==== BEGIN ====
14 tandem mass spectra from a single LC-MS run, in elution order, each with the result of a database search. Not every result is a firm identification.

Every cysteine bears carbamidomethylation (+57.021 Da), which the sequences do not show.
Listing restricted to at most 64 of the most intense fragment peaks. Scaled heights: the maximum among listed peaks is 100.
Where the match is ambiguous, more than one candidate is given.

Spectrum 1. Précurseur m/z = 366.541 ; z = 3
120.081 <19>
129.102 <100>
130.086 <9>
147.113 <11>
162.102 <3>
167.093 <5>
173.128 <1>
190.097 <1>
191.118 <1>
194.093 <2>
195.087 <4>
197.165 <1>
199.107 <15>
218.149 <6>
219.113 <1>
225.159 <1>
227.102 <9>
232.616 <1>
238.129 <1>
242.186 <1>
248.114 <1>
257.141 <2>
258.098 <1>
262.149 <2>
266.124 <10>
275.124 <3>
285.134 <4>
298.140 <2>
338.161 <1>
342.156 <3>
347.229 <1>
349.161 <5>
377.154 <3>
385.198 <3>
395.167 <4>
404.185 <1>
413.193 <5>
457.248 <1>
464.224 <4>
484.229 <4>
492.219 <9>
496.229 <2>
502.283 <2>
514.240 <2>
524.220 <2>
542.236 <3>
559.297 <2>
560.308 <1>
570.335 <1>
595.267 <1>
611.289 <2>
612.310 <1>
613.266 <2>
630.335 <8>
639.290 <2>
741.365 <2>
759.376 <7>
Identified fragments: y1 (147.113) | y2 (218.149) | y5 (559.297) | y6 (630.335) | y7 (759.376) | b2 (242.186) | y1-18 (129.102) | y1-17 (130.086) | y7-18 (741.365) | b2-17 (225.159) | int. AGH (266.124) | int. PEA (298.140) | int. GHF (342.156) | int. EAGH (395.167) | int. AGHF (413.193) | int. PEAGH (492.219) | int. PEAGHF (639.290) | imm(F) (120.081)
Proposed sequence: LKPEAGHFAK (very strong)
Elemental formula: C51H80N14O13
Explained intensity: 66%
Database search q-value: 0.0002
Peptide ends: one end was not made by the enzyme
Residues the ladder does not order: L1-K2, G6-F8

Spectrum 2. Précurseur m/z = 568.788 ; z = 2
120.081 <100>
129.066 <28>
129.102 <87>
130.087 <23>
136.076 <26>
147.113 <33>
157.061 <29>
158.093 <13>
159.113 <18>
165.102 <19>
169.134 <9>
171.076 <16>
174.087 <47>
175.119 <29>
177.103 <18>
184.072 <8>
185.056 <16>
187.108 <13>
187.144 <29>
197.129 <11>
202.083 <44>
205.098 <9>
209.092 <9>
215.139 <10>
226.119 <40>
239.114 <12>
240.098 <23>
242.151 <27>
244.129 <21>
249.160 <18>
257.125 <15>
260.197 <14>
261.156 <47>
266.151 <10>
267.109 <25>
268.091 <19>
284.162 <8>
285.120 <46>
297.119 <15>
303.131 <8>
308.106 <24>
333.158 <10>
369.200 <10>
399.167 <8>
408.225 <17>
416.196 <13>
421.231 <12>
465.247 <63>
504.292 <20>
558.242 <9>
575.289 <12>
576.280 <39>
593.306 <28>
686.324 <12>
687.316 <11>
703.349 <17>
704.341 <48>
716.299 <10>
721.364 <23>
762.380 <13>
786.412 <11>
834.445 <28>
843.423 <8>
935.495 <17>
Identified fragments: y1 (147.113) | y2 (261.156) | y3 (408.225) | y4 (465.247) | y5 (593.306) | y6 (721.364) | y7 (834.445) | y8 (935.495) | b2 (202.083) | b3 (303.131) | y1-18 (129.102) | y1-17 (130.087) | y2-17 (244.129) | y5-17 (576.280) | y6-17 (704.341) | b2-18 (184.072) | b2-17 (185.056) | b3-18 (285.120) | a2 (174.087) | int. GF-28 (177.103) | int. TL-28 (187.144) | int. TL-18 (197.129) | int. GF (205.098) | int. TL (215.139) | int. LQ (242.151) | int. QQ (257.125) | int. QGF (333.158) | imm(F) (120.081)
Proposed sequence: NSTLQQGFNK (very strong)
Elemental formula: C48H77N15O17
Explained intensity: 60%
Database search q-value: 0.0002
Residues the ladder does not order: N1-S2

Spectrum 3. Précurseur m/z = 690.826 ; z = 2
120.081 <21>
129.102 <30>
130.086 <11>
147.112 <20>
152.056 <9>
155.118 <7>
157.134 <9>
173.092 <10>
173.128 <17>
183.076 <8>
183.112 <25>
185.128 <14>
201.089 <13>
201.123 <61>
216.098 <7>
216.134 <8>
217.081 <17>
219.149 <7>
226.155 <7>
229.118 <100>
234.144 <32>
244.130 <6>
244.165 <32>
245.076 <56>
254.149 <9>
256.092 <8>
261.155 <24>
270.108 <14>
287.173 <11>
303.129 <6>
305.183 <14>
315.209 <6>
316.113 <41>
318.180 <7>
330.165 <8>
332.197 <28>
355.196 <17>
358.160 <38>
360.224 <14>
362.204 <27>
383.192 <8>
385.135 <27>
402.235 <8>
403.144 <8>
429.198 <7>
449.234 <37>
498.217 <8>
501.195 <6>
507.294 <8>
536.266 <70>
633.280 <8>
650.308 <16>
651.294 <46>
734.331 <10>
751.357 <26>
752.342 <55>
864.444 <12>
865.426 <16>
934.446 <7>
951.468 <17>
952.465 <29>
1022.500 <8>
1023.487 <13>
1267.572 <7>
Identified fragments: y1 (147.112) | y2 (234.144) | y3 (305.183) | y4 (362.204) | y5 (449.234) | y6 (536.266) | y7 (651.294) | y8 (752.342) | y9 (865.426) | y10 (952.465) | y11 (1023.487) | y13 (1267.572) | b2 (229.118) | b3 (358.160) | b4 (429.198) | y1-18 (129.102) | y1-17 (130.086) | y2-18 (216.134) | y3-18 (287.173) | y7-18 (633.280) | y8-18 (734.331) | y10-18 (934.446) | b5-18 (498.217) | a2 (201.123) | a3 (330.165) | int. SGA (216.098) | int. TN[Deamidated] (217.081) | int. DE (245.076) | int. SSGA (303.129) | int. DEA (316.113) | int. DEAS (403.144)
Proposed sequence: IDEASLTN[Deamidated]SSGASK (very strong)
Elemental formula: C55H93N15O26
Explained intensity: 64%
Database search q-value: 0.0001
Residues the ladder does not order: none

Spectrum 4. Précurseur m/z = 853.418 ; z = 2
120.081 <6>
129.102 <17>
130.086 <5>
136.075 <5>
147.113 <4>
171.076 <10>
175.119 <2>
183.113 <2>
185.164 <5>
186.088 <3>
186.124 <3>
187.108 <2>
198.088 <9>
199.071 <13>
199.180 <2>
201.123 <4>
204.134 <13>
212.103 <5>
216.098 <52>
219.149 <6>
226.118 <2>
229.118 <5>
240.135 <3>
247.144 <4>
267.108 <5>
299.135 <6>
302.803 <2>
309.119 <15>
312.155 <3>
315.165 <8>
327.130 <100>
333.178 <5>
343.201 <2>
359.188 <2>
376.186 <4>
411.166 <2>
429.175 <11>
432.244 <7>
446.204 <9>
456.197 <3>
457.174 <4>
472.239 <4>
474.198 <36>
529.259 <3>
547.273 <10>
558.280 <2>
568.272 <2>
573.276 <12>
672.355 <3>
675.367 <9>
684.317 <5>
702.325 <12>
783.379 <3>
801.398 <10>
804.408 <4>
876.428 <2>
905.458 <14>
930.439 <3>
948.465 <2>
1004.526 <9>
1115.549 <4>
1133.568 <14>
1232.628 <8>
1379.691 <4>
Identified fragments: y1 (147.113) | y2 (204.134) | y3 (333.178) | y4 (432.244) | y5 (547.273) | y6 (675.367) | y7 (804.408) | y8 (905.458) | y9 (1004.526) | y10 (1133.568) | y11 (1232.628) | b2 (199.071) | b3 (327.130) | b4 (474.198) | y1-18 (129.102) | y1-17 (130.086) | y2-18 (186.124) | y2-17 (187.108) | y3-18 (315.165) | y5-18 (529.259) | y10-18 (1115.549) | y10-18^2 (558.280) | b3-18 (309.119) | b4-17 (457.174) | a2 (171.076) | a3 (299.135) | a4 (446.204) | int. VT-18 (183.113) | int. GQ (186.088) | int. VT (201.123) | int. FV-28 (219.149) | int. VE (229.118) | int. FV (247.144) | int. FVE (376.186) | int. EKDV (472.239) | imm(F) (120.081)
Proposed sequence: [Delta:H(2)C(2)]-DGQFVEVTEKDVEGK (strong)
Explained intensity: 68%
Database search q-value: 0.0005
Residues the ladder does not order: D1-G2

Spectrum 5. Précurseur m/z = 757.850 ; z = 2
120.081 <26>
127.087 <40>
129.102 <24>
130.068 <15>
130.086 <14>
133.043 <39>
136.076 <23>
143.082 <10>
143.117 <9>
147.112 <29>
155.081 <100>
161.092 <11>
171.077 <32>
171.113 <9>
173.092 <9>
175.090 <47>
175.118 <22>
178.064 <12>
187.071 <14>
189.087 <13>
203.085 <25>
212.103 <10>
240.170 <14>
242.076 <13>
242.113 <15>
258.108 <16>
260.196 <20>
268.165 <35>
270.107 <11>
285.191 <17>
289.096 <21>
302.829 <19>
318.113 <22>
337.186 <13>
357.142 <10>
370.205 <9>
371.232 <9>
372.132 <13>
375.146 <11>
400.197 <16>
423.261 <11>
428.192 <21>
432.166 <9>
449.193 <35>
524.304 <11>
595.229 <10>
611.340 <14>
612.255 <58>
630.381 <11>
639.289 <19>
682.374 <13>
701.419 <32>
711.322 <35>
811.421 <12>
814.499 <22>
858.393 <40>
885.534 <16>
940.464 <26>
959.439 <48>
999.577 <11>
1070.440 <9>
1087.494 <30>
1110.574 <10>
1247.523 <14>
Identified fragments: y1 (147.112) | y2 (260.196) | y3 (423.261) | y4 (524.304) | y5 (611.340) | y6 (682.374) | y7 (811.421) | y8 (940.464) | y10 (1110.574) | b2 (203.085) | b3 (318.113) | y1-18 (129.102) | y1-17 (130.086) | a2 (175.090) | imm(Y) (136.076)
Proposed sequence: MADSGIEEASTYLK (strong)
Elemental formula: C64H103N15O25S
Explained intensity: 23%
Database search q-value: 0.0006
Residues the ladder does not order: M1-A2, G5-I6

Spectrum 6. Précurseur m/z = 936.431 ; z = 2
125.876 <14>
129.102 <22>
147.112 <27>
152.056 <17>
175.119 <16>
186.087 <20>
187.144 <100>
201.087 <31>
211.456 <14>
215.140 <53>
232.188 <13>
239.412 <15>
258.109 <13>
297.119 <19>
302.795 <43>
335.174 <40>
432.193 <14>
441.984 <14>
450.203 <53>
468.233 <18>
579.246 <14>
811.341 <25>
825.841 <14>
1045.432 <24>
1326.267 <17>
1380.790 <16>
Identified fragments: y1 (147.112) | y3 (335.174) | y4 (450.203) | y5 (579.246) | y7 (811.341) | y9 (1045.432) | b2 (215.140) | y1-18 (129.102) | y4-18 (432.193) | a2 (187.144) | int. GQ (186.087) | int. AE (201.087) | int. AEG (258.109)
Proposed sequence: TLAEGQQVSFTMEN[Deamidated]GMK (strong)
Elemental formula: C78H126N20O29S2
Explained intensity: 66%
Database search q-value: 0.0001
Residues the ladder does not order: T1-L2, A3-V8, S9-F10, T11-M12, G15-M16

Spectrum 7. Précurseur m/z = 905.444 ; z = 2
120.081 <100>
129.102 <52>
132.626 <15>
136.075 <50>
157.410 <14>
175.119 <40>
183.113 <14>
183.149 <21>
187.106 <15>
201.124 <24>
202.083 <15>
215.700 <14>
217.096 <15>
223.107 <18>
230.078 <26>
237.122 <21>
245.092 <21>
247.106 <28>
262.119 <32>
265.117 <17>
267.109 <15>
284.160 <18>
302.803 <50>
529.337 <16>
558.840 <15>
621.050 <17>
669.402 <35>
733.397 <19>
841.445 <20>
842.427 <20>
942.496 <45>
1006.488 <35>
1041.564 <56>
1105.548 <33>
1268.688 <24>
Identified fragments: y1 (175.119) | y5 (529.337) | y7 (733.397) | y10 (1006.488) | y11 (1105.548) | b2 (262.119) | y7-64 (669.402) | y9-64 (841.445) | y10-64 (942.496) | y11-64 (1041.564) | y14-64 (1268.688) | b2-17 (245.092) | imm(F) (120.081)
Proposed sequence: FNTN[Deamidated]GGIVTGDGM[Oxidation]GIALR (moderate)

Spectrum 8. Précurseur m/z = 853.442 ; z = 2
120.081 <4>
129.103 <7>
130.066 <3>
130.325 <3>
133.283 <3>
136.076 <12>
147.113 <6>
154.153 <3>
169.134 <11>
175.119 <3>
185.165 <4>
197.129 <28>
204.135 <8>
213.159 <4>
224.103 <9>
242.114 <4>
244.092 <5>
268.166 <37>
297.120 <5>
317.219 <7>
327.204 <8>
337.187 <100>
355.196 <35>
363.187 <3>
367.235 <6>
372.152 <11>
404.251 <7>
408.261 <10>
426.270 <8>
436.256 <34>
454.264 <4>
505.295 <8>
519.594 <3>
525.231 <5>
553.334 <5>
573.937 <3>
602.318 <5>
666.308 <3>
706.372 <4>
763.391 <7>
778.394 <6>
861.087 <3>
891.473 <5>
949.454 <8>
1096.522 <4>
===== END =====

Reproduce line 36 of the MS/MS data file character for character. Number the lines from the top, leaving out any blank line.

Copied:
347.229 <1>